Complimenting Erik Spiekermann for Fira Sans, his latest typeface, seems a little like telling the Iron Chef that he really knows how to cook. Yeah. Duh. We might even ask whether Fira has an unfair advantage over other fonts from 2013, because it’s built on the adamantium-plated skeleton of FF Meta, which Spiekermann has had 25+ years to polish (see also FF Meta Serif and FF Unit).
Though the design may be familiar, Fira is still notable for the circumstances of its birth. It was commissioned by the Mozilla Foundation for the Firefox OS and released under the SIL Open Font License. So let’s give the Mozilla Foundation credit for understanding that type is a valuable asset, putting a suitable budget behind the project, and hiring someone who knows what he’s doing — just as Microsoft did in the ’90s when they commmissioned Verdana and Georgia from Matthew Carter. (Let’s also recognize designer Ralph du Carrois for his work on the project.)
Though the OFL permits modifications, I don’t think of Fira as an “open source” font because it doesn’t invite contributions. It is a finished work. (Indeed, the Fira repo shows no changes to the fonts since they were released last September.) When the Iron Chef serves dinner, you don’t ask for the ketchup.
But Fira can be freely redistributed. This was an essential feature for me as I was redesigning the documentation for the Racket programming language. Because Racket is licensed under the LGPL, I could only use libre fonts. Fira offers the pleasure and utility of Meta, with the flexibility of an open license. What’s not to like?
Ask the libre-font curmudgeons. Roughly, their view is that libre fonts damage the market for proprietary fonts, because they legitimize knock-offs of popular designs and erode the perceived value of type.
Oh, really? With Fira, Spiekermann has taken his own proprietary design — and not just any design, but Meta, a longtime bestseller — and created a libre version. If the curmudgeons were right, this irrational act should’ve destroyed the market for Meta and weakened the market for similar faces. But it didn’t. Meta remains high on the sales charts. Other popular sans serif fonts have remained popular. So let’s get over it: libre fonts and proprietary fonts can peacefully coexist because they serve different market needs.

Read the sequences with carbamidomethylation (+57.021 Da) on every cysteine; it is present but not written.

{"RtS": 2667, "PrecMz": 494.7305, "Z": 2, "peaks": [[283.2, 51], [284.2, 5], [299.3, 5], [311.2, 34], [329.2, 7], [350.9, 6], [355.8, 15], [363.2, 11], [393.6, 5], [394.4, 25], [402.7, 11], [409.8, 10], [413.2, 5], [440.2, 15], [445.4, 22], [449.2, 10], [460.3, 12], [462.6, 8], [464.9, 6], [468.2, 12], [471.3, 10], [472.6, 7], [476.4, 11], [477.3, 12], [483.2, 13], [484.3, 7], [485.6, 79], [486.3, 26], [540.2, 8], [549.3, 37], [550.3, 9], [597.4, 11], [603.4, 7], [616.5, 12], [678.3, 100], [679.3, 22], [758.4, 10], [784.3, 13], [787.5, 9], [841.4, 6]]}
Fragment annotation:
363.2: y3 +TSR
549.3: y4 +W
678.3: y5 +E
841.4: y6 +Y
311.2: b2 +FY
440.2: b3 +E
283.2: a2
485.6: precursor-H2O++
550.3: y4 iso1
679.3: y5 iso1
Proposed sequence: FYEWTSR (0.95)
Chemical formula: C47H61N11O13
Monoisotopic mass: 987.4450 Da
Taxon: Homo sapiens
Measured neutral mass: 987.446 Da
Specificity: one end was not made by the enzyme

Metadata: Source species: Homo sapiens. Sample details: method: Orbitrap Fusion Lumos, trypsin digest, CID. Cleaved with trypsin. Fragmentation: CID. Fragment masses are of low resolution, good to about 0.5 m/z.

Fira is also the latest evidence of an overlooked fact about libre fonts: that most of the good ones are being made by designers of proprietary fonts.
Don’t take my word for it. We have data. Google publishes cumulative web-usage figures for the 657 libre font families on its servers. As of Jan 23, 2014, and consistent with the 80/20 rule, the top 100 families accounted for over 80% of the total webfont views.
Let’s consider the traffic generated by those 100 families. If we look only at families made by type designers primarily involved with proprietary fonts, we see that those families account for 75% of that traffic. Designers who focus on libre fonts account for only 25%.
We needn’t read too much into this fact. Let’s simply say that it debunks a favorite theme of libre-font fanatics, which is that libre fonts are changing the rules of type design. No. They’re not. In fact, good libre fonts and good proprietary fonts are more alike than different, because they embody the same design virtues: precision, diligence, care. Standards still matter.
That shouldn’t be a surprise: it’s been true across the whole libre-software ecosystem for 25 years. Standards matter because user expectations are consistent. For instance, libre operating systems have to be as good as the proprietary alternatives or no one will use them. The same is true of fonts.
It also reminds us that good libre fonts aren’t easier or cheaper to make than good proprietary fonts. As usual, there is no free lunch. With Fira Sans, the difference is that a rich relative is picking up the check. In the Iron Chef’s kitchen. Thank you, Uncle Mozilla. Arigato, Erik.